The wire advancing and cutting mechanism 103 comprises a primary or main feed mechanism consisting of movable wire advancing block 120 by which the wire is advanced by a fixed distance, a secondary or proportional feed mechanism consisting of movable wire advancing and cutter blocks 121, 122 and an actuator member 124 positioned by the clincher 201 in dependence on the thickness of the set of sheets SS. The blocks 120, 121, 122 include wire diodes 123 which grip the wire only against movement relative to the respective block in the direction opposite the wire advancing direction. Thus, the diodes grip the wire when the blocks are moved to the left in FIG. 2 but allow each block to be moved to the right along the wire while the other block(s) hold(s) the wire. At the start of a wire feed cycle, the blocks are positioned as shown in dotted lines in FIG. 2. To feed the wire W, the main advancing block 120 is moved to the left, its diode 123 gripping the wire, to advance the wire past the rest or start-of-cycle position of the cutter 125 by a fixed distance d made up of a constant (crown length plus twice clinch length). Thereafter, the secondary wire feed mechanism comprising the blocks 121, 122 is actuated, the block 121 further advancing the wire by a distance equal to the set thickness and the cutter block being retracted from its rest position by a distance equal to the set thickness further to uncover the wire by that amount. The movements of the secondary wire feed blocks 121, 122 and thus the length of wire W presented to the stitcher head 101 for severing by the cutter 125 are determined by the actuator member 124 which determines the movement of the blocks 121, 122 according to the thickness of the set. The blocks 120, 121 and 122 are shown in full lines in FIG. 2 in their final positions at the end of a wire advancing movement. As the mechanism recycles to its start position (which takes place at the end of the complete stitching cycle) the cutter block 121 returns to its rest position pulling the wire with it--so that the wire end is always in the same position at the start of a feed cycle--and the advancing blocks 120 and 121 traverse back along the wire to their rest positions.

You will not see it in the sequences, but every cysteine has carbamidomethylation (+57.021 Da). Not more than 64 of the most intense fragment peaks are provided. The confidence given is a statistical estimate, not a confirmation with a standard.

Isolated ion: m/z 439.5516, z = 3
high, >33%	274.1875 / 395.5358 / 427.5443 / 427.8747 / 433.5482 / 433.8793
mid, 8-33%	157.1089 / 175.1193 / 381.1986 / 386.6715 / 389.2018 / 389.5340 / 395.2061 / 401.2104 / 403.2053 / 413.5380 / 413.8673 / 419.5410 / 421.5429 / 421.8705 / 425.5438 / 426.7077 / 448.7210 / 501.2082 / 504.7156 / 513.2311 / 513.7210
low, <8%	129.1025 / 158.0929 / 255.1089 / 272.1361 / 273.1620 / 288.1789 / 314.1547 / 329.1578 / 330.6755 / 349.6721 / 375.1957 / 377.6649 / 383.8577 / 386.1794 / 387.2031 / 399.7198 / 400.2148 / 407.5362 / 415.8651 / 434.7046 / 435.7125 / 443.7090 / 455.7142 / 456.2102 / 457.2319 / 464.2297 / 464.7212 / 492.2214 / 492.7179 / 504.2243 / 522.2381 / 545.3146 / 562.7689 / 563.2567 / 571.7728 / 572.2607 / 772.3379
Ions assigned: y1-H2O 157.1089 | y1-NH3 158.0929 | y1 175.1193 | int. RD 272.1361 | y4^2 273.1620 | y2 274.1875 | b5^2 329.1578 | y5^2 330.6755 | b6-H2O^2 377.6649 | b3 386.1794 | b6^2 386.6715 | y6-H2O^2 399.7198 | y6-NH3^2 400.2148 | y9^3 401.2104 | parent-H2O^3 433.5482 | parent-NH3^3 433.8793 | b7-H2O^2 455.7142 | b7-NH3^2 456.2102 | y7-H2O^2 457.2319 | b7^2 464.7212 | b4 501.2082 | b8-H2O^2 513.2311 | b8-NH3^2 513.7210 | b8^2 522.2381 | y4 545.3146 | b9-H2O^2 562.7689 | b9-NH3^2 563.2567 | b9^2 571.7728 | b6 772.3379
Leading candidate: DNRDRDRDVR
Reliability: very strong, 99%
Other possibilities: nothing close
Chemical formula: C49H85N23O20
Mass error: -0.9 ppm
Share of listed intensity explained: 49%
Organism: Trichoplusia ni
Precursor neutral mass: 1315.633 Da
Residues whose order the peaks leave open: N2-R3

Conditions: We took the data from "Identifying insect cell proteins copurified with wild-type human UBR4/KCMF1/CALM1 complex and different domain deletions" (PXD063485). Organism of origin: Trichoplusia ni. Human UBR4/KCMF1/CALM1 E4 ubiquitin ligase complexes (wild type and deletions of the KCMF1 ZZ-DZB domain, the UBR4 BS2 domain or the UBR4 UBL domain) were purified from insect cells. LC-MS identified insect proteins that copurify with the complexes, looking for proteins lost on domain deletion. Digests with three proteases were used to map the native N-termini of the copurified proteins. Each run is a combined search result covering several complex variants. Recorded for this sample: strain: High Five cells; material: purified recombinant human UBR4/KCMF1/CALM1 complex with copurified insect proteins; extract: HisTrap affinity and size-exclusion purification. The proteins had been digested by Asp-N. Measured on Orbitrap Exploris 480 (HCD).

In a preferred modification, block 120 advances the wire by a constant equal to crown length plus twice clinch length plus twice minimum set thickness and the blocks 121, 122 are each moved by a distance equal to the set thickness minus the minimum set thickness. With this arrangement the blocks 121, 122 are not moved at all during biding of a minimum thickness set.